In today's world, we live in a cultural moment wherein “living in the present” is the clarion call for leading a richer, fuller life. Although the intention here is often good (living in the present frees us from worry about the future and guilt over the past), contemporary Western society exists in the most extreme version of this vision of the good life. This is what Alan Jacobs calls “presentism” in a recent article in The Guardian on “temporal bandwidth.”
In our current social and technological climate, it appears to me that we are being conditioned to only know and think about what is happening at the given moment. Everything we think, say, or do must be in response to whatever crisis is happening in the immediate present. As I type this, my Twitter timeline is filled with outrage at the Trump administration’s unjust treatment of families that illegally enter the southwest U.S. border. And rightly so! Politicians on the left and right recognize that separating parents from their children, regardless of the legality of their entrance into the country, is nothing less than immoral. This is a major problem that needs to be addressed (and, frankly, has needed to be addressed for a long time), but there will be a new issue next week, and the week after, and the week after that.
In other words, we no longer just “live in the present”—we are presentists. There is nothing but the present; in order for our words or actions to have meaning and relevance today, they must be directed towards extinguishing whatever dumpster fire is currently on people’s minds (ignoring the fact that there are one million other dumpster fires lying in the background and in other parts of the world). There is a solution to this problem, but it’s not an easy one. It will make us look uncaring and irrelevant and will potentially send us to the margins of the public square, if we’re even included in it at all.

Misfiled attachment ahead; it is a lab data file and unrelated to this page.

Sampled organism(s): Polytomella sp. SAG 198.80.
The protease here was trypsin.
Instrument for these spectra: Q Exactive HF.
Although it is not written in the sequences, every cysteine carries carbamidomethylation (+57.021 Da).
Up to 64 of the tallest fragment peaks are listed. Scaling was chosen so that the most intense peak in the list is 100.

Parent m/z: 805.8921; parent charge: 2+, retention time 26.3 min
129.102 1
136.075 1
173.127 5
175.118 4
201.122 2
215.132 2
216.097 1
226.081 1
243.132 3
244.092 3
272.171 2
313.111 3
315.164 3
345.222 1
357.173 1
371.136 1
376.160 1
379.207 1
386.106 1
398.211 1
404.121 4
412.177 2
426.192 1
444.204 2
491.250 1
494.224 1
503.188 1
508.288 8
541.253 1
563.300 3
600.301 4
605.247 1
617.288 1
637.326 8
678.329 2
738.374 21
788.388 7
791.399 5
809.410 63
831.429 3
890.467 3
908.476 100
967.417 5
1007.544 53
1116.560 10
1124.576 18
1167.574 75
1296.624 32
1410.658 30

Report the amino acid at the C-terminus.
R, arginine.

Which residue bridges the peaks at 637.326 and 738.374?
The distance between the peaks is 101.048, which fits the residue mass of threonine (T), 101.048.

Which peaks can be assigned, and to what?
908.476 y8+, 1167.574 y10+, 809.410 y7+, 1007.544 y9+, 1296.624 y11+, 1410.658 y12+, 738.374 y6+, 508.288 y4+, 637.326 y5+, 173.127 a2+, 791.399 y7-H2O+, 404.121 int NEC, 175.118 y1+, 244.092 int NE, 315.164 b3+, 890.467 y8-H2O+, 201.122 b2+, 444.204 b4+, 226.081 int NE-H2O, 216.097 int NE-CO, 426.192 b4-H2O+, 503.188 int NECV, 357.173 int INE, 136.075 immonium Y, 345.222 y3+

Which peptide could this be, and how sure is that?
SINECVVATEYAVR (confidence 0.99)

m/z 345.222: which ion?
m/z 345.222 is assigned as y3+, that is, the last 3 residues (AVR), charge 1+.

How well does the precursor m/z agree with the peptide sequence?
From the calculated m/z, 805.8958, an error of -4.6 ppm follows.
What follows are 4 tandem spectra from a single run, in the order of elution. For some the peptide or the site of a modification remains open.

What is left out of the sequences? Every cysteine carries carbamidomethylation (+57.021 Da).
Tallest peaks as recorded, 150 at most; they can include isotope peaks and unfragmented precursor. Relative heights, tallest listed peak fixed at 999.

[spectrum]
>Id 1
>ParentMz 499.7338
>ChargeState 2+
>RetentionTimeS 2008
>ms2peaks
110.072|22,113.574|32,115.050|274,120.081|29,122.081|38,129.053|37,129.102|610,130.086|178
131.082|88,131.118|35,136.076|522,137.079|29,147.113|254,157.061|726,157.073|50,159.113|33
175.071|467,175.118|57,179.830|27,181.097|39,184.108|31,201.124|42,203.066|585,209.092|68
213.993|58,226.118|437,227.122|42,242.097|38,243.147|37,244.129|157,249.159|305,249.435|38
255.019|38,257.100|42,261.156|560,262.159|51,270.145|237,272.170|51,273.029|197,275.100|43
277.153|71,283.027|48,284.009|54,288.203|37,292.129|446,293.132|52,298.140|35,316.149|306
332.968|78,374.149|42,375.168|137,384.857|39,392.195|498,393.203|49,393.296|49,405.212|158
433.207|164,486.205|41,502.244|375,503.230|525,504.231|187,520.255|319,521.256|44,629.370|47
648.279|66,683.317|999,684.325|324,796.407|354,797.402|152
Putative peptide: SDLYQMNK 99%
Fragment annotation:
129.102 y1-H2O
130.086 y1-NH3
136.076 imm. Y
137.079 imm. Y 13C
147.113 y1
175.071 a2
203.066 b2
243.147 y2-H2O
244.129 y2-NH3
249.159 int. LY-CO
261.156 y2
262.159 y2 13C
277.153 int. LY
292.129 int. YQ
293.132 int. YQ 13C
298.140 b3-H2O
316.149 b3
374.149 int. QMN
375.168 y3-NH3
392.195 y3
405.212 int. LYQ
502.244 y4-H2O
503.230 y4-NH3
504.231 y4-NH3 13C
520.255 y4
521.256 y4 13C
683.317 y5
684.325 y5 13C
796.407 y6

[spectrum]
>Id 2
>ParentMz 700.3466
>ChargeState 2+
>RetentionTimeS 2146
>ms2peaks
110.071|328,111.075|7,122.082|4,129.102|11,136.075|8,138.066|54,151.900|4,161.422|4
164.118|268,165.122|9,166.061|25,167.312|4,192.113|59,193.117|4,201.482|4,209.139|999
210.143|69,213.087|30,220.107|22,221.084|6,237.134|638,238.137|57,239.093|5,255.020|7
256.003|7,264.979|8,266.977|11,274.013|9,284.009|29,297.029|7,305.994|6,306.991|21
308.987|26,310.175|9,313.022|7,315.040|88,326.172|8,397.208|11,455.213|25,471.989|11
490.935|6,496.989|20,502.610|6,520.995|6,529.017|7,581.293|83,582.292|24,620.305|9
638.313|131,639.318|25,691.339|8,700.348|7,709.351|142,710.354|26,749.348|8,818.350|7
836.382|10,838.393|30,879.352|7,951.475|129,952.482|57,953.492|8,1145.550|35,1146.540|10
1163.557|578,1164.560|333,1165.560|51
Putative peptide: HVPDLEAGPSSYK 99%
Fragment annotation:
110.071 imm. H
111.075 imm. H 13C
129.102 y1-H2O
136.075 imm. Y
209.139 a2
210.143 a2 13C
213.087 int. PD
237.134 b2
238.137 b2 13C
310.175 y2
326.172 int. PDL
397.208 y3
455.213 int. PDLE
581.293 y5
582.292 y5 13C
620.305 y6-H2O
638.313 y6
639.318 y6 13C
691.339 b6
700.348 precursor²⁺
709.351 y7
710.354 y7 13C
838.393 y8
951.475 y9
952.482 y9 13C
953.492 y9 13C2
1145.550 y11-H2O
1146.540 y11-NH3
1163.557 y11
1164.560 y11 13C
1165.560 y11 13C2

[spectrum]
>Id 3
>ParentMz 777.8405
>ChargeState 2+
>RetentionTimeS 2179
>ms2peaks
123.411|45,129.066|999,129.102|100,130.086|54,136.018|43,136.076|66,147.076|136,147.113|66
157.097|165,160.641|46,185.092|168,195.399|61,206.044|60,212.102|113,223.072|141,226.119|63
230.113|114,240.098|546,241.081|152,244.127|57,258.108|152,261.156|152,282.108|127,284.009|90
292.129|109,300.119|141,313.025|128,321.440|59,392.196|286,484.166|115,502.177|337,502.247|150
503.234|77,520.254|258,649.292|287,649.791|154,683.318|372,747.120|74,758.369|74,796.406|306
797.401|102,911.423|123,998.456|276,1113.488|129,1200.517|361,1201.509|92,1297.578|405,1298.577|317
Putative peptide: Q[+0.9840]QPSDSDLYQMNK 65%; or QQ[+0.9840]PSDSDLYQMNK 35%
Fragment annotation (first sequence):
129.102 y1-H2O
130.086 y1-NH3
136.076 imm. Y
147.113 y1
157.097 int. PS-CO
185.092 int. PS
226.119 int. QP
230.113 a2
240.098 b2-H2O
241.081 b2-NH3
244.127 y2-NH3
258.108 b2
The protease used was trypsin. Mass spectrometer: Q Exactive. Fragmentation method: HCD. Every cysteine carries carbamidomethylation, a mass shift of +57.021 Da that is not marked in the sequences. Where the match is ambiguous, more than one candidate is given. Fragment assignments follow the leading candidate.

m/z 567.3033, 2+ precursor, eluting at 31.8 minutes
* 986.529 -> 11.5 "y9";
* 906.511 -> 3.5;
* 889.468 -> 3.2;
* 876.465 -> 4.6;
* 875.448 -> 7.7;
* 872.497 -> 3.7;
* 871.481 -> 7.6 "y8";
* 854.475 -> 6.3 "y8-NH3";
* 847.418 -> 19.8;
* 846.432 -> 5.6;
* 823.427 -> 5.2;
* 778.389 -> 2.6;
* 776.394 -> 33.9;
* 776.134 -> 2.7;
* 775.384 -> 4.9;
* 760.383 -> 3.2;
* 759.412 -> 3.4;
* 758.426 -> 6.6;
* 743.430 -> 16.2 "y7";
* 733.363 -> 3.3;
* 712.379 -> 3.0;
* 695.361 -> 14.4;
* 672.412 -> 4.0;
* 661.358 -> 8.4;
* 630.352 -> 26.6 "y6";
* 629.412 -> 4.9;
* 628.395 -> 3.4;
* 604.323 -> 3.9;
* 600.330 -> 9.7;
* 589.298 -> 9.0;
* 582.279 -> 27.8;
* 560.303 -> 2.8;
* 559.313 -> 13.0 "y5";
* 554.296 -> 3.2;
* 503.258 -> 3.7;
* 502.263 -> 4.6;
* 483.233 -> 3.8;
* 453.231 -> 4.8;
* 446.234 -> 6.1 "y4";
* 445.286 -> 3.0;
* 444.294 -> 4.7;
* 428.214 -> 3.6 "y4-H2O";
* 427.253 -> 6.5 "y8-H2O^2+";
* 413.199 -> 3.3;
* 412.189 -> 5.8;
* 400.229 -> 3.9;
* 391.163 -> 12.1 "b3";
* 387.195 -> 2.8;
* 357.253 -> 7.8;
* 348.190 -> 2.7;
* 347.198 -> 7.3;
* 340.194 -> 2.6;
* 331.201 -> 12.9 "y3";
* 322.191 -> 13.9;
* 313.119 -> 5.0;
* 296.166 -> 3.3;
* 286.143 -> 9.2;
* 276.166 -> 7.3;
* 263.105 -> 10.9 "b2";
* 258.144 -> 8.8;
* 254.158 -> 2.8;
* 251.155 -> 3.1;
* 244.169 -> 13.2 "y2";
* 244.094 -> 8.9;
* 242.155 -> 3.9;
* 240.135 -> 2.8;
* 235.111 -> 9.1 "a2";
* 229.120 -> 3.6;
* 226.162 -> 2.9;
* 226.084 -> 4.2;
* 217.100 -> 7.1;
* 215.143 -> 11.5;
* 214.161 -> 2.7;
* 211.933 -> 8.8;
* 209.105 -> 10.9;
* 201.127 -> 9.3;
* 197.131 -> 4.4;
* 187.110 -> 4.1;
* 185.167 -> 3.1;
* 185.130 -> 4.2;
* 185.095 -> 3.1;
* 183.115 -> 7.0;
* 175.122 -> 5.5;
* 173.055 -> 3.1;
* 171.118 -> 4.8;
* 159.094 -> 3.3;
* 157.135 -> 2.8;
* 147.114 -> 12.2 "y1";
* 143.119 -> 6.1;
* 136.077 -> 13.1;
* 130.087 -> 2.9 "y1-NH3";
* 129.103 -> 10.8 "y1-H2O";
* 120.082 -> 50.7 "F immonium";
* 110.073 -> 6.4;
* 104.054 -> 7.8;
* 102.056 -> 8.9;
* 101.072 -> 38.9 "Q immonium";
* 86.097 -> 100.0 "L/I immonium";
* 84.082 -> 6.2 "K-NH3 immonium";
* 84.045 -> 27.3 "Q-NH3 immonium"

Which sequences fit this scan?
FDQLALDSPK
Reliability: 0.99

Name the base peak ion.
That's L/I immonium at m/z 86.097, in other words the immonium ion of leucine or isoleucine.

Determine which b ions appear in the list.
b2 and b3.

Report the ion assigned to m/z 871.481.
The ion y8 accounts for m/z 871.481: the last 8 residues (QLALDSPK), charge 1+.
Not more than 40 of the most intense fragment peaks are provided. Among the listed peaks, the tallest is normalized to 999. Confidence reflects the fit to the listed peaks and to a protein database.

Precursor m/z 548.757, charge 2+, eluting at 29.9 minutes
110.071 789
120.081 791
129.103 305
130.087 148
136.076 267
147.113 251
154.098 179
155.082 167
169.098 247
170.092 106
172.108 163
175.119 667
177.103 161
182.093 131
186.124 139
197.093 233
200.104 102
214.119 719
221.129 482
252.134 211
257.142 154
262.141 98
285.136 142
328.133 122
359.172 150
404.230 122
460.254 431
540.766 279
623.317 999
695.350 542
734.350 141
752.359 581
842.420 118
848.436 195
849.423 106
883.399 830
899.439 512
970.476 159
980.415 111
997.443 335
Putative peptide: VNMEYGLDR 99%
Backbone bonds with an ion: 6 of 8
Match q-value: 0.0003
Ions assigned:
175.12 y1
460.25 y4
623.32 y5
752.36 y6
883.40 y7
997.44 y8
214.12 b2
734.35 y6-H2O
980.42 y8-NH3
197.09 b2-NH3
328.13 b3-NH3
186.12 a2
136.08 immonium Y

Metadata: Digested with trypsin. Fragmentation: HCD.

We must back away. We must expand our view of humanity, of time, of the world and its history and future. To do so means to read old books and simply sit and think about them, about the world that existed before we did, and the world that will exist after we are gone. It means, perhaps, not responding on Twitter to the latest outrage—not because we do not care, but because we are aware that the truly caring thing may be to continue to cultivate a life that is lived betwixt the past and the future and that culminates in the present. As Jacobs says,
To read old books is to get an education in possibility for next to nothing. Watching the latest social media war break out, I often recall Grace Kelly’s character in High Noon, a Quaker pacifist, saying: “I don’t care who’s right or who’s wrong. There’s got to be some better way for people to live”… The suspicion that there’s got to be some better way has the welcome effect of suppressing the thoughtless, kneejerk reflexion that is a byproduct of our age.
Rejecting presentism, even if it looks uncaring to the outside world, can be a more nuanced, thoughtful way of caring for those around us: those experiencing oppression, those who are lonely and anxious. It can also help us to rightfully situate our present moment in the ongoing history of the world.
Chris Baca is a writer interested in the intersection of philosophy, religion, and culture. He received an MA in Bible and Theology from SAGU, and currently resides in south Dallas with his wife and two daughters.